Friday, July 25, 2014

Vale: Tim Davies

We journeyed to Kembla Grange this morning to mourn and remember the life of Tim Davies, who sadly passed away three weeks ago on July 4th.

Tim first came into our lives back in September 2003, when he arrived at the Kiama Cricket Club, and played in our 2nd Grade side that made it to the final in the 2003/04 season. It took me a few games to get to know him, and my character, and no doubt the reverse was probably also true.
In our second game together, I was square leg umpire when he edged a ball to first slip and was caught. Tim stood his ground - first impression, not a walker. The standing umpire hesitated, and then asked of my opinion as to whether the catch was taken. I was on the opposite side of the slips cordon, but it looked a regulation catch from where I stood, which I indicated, and the umpire upheld the appeal. Tim began to walk off, and as he passed me he adamantly cried "It fell a foot short of him!!!" Second impression - a passionate cricketer. I'm pretty sure his first impression of me from this instance was 'a bloody idiot'. I'm not sure he ever forgot that moment. It probably didn't help that he was dropped to 3rd Grade for the following few rounds.

Tim played the majority of that season as a batsman. He finally came good in the last game before Christmas, scoring 72 in the win against Jamberoo. Ironically, this was the game that cost Kiama any chance  of the 2nd Grade minor premiership, when it was found Anthony Mortimer had not received a clearance, and the club had the points taken off them.
In the first game after Christmas in January against The Rail, Tim had made it to 52 before being dismissed. His first words on leaving the field were "I've just thrown away a hundred there!". He was right. Rob Farrell and Steve Holz did not make the same mistake and scored centuries that day, and Tim was still kicking himself over it years later.

By now Tim had well and truly established himself in our circle. Off the field, in social groups, he was a clown. He had that cheeky grin, the shining eyes, and the shrug of his shoulders that implied his impish behaviour. He loved a joke and a laugh. He held himself equally well in a crowd of twenty off to the races, or in a group of three or four over a beer and an occasional cigarette in a casual conversation. He fitted in well with us, because we loved to talk sport, and we loved to know that we were experts on every sport in the world, and why wasn't everyone listening to us because of it? When we disagreed on a sports subject - and that would occur every so often - the discussion was eventually ended by Tim when his eyes lit up and he did his shimmy with his shoulders while announcing, "Well, you're wrong!", laugh, then move onto the next topic of conversation.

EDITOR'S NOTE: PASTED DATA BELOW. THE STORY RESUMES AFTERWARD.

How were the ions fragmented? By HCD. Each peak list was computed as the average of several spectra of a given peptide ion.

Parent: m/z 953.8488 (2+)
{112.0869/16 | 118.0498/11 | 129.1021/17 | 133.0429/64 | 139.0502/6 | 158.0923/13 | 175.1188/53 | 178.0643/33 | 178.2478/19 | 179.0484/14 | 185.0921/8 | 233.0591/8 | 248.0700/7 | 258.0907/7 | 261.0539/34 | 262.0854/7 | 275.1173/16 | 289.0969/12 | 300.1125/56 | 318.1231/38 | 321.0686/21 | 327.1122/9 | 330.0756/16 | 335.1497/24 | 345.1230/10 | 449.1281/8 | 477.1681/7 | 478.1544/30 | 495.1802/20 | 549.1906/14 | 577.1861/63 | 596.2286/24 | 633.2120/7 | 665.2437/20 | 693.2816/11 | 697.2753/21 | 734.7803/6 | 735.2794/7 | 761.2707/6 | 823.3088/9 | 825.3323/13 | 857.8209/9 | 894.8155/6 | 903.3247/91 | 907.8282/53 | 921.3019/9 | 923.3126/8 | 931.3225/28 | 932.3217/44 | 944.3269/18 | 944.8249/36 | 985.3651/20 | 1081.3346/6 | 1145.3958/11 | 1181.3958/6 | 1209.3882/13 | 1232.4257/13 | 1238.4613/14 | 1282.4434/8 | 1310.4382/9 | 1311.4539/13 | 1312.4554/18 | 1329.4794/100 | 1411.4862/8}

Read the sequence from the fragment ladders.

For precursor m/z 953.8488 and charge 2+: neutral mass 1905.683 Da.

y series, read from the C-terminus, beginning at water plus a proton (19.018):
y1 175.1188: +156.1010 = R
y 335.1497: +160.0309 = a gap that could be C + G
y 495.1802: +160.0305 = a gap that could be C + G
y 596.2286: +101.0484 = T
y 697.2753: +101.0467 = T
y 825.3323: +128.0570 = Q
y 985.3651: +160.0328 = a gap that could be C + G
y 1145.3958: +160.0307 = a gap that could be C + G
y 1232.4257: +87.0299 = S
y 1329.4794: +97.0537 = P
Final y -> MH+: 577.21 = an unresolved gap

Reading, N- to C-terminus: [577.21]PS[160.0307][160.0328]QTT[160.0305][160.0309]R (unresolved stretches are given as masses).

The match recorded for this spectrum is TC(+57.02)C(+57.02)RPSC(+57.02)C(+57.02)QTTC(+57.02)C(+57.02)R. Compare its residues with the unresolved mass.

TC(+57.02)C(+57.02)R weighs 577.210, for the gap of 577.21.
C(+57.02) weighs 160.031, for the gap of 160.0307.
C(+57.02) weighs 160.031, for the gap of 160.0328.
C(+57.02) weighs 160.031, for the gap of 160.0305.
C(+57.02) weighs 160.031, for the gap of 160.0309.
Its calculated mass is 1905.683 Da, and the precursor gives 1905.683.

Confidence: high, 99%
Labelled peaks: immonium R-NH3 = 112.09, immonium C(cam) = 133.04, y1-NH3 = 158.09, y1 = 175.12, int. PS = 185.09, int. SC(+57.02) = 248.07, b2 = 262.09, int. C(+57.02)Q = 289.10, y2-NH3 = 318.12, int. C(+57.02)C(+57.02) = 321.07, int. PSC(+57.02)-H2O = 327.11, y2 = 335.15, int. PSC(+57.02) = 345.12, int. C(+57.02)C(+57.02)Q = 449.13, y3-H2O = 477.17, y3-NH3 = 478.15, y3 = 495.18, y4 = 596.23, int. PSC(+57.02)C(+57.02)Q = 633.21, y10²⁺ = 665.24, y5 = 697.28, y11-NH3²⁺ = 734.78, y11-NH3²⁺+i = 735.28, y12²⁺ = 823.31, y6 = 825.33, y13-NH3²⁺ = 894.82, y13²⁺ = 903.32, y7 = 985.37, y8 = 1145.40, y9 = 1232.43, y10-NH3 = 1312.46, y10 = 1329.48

Not only did I love this, I loved his passion and determination on the field. He hated losing, as much as anyone I've played with, and he would move heaven and earth in order to avoid it. When he finally took the gloves and became the team's wicket-keeper, he played the leading role, and wasn't afraid to tell the opposition what he thought, or his teammates either. Some of his team mates got rubbed the wrong way by it, but it was never personal. It was just that he wanted the best out of everyone, and he wanted to win.
This was obvious in any game he played, not just cricket. People quickly learned that you never played cards with Tim if you were going to be satisfied with just having a friendly game and that the result didn't matter. It was a serious game for Tim - he hated losing, you see. On one memorable day Steve Holz even dubbed him as "Poker Magoo" over his desire to win, despite the complete lack of prowess of his partner while playing Euchre during a break in play at cricket. The moniker stuck, such that he often used the name as his sign in when it came to cricket matters such as Dream Team competitions or on the club's Forum page.

It has been three months since I spoke to him, and he gave me no indication that anything was amiss at that time. On the day we were told of his passing, it was a complete shock, and one that has been difficult to come to terms with. 42 is far too young to be moving on from our world, and it still makes me sad, and  a little cross, to think that he couldn't reach out to someone and just talk about what he was really feeling.

Thanks for everything Tim. I will always remember you with that cheeky bloody grin on your face, like a child who has just done something that he knows full well he shouldn't have. Hopefully you are having more luck with the umpires where you have gone that you claim you did here.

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